- $1.2 billion in new capital in Q3
- Investors are seeking yield
- Ares, American Capital stand out
Much of the recent activity is being driven by low interest rates, propelled by the Federal Reserve’s third round of quantitative easing, which is expected to keep rates depressed through mid-1015. For BDCs, which invest in privately-owned businesses, the recent drop in longer-term rates has provided an opportunity to build up their balance sheets, expanding their capacity.
“QE 3 has unlocked some activity, as investors are looking for yield, and BDCs can certainly offer that,” said Arthur H. Penn, the CEO and chairman of New York BDC PennantPark Investment Corp., which raised $97.4 million of equity through a supplemental stock offering in September.
During the third quarter, BDCs as a group raised $1.2 billion of new equity capital, making that the strongest quarter for fundraising since 2007, analysts at Stifel Nicolaus & Co. Inc. reported this month. The irony, as analysts Greg Mason and Troy Ward pointed out in their report, is that the best time for BDCs to raise money (dilutive to their clients, because equity raises reduce the value of existing shares) is also often the worst time to put capital to work.
“When the equity and credit markets become frothy this is typically the best time for BDCs to raise equity capital because the stocks are at peak valuations and the lowest dividend yields (low cost of equity); however, during this time the credit markets are usually peaking as well and competition for new loans to businesses becomes extremely competitive and typically is a time when BDCs should pull back, be more disciplined and put less capital to work,” Mason and Ward wrote in their note to clients.
One of the most aggressive players in the recent market climate, with surging stock prices and falling interest rates, has been Ares Capital Corp., the BDC affiliate of Los Angeles-based Ares Management LLC.
At the end of August, Ares Capital raised $427.4 million in equity by issuing nearly 26 million new shares of stock, followed in September by a public offering of $175 million in senior unsecured notes and a $200 million private placement in October of convertible senior notes.
While other BDCs have been issuing a variety of equity and debt vehicles to raise capital, one that has taken something of a different course is American Capital Ltd of Bethesda, Md., which seized the opportunity while rivals were raising capital to instead repurchase $125.0 million of its common stock during the third quarter, under a capital plan that it launched in September 2011. The company also refinanced $600 million of debt through a new four-year term loan facility.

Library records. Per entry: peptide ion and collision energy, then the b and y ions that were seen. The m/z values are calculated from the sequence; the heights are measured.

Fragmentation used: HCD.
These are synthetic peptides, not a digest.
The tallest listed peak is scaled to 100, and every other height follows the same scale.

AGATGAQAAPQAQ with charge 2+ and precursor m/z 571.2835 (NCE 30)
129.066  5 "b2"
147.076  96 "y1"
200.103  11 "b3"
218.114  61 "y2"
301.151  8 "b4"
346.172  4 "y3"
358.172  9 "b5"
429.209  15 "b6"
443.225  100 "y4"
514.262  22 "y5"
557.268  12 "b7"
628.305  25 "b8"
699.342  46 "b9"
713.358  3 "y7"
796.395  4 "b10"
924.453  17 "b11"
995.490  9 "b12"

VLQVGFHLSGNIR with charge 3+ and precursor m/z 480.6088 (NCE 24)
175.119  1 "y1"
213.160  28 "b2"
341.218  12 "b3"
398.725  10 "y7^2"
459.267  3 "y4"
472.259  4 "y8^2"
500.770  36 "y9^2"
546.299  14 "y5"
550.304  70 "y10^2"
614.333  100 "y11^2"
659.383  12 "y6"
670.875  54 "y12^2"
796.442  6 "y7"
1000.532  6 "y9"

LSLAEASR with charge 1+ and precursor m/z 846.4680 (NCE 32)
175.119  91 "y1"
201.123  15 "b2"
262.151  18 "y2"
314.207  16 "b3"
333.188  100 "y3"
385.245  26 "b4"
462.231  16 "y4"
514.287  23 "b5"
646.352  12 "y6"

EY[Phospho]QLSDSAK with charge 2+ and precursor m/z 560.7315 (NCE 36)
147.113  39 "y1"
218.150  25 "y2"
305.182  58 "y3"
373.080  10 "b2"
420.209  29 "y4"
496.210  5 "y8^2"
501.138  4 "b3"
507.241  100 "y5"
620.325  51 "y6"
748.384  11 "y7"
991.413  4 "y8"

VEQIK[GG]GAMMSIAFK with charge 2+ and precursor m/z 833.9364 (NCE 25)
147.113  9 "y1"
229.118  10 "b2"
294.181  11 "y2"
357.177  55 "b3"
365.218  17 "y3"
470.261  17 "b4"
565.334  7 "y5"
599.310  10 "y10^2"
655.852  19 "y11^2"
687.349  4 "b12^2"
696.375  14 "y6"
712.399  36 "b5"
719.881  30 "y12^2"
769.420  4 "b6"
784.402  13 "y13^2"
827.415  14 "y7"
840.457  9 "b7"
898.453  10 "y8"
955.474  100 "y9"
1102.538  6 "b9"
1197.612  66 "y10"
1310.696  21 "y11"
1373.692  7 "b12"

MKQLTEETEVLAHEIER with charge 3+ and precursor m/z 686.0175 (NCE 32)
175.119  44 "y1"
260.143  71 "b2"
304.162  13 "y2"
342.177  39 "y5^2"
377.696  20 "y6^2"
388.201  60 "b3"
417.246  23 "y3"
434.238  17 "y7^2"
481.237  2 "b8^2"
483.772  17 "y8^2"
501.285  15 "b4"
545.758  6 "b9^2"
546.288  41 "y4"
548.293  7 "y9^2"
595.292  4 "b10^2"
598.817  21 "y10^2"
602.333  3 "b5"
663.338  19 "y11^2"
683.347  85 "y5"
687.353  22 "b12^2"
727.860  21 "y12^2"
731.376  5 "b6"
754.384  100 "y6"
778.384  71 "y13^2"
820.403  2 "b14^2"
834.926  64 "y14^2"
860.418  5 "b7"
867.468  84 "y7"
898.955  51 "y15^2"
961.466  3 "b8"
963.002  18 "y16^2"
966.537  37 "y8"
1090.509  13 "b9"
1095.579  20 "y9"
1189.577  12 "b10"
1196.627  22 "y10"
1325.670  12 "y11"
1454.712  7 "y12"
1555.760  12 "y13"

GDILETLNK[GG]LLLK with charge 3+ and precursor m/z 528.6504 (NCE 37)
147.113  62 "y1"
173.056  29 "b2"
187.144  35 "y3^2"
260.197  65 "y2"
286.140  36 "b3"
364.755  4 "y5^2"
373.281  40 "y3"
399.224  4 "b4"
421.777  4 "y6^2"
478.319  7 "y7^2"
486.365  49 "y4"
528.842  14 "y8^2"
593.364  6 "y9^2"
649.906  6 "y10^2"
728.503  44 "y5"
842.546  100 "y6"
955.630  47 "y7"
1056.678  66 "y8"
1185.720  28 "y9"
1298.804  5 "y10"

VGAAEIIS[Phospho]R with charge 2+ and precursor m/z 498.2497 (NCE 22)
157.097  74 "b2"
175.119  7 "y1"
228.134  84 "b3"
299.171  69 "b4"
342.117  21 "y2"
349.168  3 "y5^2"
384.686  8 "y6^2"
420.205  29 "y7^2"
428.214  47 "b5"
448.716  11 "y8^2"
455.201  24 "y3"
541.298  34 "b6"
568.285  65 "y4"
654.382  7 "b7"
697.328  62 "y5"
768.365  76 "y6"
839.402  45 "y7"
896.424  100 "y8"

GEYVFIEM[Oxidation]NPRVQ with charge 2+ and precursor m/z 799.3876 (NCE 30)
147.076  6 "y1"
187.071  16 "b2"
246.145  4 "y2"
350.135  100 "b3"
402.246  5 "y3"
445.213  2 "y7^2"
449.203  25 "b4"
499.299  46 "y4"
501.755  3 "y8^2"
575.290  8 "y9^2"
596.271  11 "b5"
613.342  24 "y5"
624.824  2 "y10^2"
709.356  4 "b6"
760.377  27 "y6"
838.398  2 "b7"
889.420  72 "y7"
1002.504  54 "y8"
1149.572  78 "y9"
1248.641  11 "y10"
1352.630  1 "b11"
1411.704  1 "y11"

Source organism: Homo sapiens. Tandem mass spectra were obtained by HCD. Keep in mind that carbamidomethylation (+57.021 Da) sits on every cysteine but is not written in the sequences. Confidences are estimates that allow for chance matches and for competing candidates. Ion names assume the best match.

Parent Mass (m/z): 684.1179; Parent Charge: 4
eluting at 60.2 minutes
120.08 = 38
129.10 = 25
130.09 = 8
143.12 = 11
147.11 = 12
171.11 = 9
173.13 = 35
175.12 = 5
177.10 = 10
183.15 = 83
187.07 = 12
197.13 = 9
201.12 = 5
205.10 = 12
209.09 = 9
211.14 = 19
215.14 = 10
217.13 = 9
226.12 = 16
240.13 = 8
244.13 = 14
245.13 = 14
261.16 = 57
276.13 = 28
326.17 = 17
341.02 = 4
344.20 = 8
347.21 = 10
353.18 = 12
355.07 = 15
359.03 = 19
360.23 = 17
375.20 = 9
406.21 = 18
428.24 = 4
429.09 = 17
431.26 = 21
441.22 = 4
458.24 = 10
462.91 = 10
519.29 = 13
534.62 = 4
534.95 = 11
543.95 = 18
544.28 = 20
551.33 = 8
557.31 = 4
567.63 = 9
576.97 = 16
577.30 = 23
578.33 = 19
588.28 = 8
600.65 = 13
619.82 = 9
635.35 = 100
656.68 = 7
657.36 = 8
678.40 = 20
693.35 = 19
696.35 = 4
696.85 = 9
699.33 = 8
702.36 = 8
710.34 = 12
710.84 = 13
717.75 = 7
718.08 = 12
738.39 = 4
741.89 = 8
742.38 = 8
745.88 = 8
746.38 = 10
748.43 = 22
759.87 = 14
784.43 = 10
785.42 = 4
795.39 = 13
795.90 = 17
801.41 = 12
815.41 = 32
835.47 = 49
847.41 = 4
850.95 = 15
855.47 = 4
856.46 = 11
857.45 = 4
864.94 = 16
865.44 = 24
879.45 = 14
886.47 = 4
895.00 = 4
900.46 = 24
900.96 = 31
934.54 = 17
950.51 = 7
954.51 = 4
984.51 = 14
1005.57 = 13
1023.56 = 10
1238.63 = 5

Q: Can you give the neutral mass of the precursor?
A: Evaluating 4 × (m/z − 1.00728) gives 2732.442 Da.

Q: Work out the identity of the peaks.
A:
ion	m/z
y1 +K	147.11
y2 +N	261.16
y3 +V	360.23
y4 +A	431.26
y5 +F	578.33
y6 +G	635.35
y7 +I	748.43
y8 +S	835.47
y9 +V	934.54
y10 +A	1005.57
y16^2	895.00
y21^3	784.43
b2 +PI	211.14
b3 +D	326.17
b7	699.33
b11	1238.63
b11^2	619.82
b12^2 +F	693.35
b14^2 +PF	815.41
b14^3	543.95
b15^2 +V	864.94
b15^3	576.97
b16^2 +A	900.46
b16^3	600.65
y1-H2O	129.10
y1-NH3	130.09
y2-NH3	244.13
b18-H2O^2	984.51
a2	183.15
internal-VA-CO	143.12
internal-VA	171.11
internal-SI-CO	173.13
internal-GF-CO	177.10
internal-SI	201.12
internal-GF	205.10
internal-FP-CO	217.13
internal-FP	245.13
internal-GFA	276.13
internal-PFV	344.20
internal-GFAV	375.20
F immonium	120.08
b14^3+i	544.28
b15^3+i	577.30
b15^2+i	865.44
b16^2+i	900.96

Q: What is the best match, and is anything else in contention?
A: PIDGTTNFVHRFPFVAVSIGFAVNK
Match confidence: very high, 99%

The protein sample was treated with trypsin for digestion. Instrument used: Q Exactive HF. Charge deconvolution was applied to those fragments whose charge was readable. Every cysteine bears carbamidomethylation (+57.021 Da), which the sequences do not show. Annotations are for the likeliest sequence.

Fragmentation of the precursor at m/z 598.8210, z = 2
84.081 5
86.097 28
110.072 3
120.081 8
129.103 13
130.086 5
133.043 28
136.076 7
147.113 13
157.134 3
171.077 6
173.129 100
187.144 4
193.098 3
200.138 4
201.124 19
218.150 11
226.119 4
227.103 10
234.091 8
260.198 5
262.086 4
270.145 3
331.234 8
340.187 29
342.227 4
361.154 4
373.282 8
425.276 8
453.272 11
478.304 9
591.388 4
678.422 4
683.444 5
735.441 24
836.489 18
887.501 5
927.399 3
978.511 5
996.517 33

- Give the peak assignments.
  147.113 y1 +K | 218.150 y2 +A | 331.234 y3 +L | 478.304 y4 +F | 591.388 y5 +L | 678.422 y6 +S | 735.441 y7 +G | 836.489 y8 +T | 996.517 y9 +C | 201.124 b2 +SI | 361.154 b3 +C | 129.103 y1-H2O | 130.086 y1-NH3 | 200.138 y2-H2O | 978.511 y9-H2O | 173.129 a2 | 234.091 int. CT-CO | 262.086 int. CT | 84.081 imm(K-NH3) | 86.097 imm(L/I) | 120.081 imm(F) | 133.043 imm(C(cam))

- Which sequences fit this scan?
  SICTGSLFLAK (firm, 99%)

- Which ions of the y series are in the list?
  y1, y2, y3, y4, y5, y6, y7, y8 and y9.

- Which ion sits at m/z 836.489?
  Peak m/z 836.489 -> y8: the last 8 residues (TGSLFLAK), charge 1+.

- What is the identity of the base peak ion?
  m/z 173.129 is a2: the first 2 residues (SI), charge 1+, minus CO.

American Capital was battered probably as badly as any BDC by the credit crisis; it responded by closing several offices, eliminating certain functions and a restructuring of its portfolio. The company has made progress: In June, Fitch Ratings raised its outlook on American Capital to “positive” from “stable.”
Under American Capital’s share repurchase and dividend policy, the money may be used for repurchases if ACAS common stock is trading at a discount to the net asset value of its portfolio or for the payment of cash dividends if at a premium to NAV.
“Though the improved portfolio performance is expected to continue with economic recovery, we believe that the low interest rate environment and global cues remain a headwind,” Zacks Investment Research wrote in a September report on American Capital; the agency maintains a “neutral” recommendation on the stock.
Regardless of broader market conditions, investors seem to take solace in a BDC sector that is “comfortably in equilibrium,” said James K. Hunt, CEO and CIO of THL Credit, the BDC affiliate of the Boston buyout shop Thomas H. Lee Partners LP. THL Credit itself raised $74.7 million through a stock offering in September. “In the world’s search for yield, we clearly have a product that is attractive to shareholders.”